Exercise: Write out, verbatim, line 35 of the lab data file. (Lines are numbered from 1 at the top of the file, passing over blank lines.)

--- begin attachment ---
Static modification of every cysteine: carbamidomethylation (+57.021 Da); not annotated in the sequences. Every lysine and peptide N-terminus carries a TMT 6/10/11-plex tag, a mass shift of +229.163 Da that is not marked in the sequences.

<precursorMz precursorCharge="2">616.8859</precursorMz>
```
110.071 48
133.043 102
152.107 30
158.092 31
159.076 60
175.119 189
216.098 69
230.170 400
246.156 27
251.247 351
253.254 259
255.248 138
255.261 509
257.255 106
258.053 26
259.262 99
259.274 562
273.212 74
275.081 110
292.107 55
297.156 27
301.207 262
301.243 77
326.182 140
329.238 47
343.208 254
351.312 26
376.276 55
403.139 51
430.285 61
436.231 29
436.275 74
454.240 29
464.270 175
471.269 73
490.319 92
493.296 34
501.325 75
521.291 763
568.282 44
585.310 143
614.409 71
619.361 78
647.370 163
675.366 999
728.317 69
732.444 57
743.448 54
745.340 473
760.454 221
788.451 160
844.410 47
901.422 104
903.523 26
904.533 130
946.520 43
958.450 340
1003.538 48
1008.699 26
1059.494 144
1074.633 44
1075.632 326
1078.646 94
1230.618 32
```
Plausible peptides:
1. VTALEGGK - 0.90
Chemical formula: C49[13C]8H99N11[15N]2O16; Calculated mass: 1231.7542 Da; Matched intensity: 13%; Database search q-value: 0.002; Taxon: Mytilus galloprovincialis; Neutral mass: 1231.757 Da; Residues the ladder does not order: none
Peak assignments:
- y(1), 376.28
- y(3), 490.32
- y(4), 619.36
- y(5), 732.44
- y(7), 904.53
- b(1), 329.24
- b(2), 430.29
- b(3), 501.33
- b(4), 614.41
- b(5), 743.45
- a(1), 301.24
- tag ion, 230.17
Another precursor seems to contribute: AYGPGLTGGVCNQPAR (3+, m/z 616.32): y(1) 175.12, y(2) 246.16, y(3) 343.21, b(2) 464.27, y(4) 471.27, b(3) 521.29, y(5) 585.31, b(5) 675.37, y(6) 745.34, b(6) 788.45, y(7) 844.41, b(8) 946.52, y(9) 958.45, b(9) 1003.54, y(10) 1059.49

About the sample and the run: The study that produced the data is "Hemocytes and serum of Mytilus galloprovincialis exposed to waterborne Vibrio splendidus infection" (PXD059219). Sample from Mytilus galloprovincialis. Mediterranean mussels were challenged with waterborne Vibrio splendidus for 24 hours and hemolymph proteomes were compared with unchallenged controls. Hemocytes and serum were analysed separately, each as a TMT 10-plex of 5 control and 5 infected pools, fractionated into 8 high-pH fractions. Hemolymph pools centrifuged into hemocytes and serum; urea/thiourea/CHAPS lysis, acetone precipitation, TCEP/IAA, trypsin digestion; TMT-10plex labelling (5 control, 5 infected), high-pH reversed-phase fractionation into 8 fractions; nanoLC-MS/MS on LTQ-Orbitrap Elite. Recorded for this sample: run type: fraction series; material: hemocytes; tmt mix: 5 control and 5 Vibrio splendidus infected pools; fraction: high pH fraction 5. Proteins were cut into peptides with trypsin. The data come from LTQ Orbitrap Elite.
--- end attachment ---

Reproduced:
436.275 74